By Veronica Espinal | @mionionyuta_
Rhythm and Blues, originated from African-American communities, in urban cities in the 1940s. The debut of Seo Taji and The Boys in the 1990s introduced R&B to Korean culture, transforming the country’s music scene by breaking away from Japanese influenced folk music.
J.Lee—also known as Ghost—is an up-and-coming Korean R&B artist from California. He’s embarking on a journey as an independent artist in the U.S, writing and producing his own music, as he defies stereotypes and breaks away from boundaries within the industry.
EARLY MUSICAL BEGINNINGS
Music has always been a constant presence in J.Lee’s life. Born in Korea, and raised in California, his introduction to music began as a child where he learned to sing and play a variety of instruments. Along the way, he grew fond of audio production, graduating with a degree in audio, he began to build his own journey as an independent K-r&b artist.
“I grew up playing the piano, I’ve been playing the piano since I was three, and then eventually I picked up guitar, and drums along the way. And I’ve been singing super early, too. So I kind of grew up with music everywhere in my blood here,” Lee said. “But it wasn’t until high school that I really started getting into audio engineering and producing music. By the time I was 22, I had graduated with a degree in audio, and I had built my own microphone, built my own studio, and now I’m based in LA county.”
With an impressive musical background, Lee’s inspiration into the R&B scene stemmed from a variety of artists throughout his childhood, ranging from K-r&b artists to Western artists such as Boys II Men. His influences weren’t limited to just R&B music, he also found his sound influenced by elements from the hip-hop world, and he wanted to find a way where he can mold both elements into his music.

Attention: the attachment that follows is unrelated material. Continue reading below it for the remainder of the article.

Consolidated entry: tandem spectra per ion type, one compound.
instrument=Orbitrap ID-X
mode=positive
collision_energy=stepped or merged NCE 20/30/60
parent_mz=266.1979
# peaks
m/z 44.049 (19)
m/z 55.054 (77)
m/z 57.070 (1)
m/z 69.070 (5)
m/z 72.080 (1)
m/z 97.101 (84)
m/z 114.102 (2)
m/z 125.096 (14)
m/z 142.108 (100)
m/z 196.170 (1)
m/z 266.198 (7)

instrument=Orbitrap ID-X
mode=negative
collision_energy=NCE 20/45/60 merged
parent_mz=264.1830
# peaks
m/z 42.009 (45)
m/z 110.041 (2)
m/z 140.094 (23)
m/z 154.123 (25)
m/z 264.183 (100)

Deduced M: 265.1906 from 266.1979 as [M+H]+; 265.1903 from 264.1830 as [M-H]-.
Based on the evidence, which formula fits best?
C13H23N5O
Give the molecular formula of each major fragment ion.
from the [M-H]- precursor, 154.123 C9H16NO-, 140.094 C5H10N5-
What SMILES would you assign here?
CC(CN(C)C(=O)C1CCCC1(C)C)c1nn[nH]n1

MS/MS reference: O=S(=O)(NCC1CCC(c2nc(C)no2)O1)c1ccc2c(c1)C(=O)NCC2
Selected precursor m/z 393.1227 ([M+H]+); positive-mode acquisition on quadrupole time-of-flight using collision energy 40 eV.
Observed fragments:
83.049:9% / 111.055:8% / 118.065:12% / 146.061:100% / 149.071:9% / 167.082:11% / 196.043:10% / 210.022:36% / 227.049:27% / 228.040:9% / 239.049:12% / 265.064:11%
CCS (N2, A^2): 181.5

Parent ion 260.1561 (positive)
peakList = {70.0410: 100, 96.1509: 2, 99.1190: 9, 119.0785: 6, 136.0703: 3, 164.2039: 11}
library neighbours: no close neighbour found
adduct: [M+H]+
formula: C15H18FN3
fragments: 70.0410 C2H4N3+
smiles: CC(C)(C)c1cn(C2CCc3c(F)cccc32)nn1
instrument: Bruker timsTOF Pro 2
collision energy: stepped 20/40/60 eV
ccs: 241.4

“My sound started getting a little bit more gritty, I guess. So, I started getting more into the hip-hop world. I’ve always been listening to rap, but I wanted to make a way to blend the two influences I had with hip-hop and R&B growing up, and mold it into one, so that’s when I became an R&B slash Melodic hip-hop artist,” J.Lee said.
His love for lyricism, and flow propelled him to create his own style, away from the limitations of being labelled under one type of musical genre. His self-produced songs, “Strawberry Moon” and “Got Me Bad,” feature elements of both R&B and hip-hop and with his sweet vocals and melodic flows, exemplify the unrestricveness of his music. Along with the dark, and rap-laced “Mask On My Heart,” and the sensual R&B track “Make Her Mine,” he’s given himself a platform to defy stereotypes and break away from the boundaries within the industry.
“I see people—way too many people—limit themselves in a sense. They say they want to be like a hip-hop artist, and like a trap artist, and that’s true. I want to do that too, but at the same time, if I like a certain vibe or sound and it doesn’t fit in that genre, then I’m going to go for that sound anyways. I’m not going to limit myself to the boundaries of one area,” the artist said.
As an independent artist, he’s able to break away from traditions and take full control over his creative process. Being the sole songwriter and producer, he’s set a path for himself to bring his creative vision to life, as he’s always imagined. “I have a sense of purpose with my music, I know what I want. I think a lot of people grow up not knowing what they want, but me, I knew exactly what I wanted as a kid, but it took a lot of time to get here.”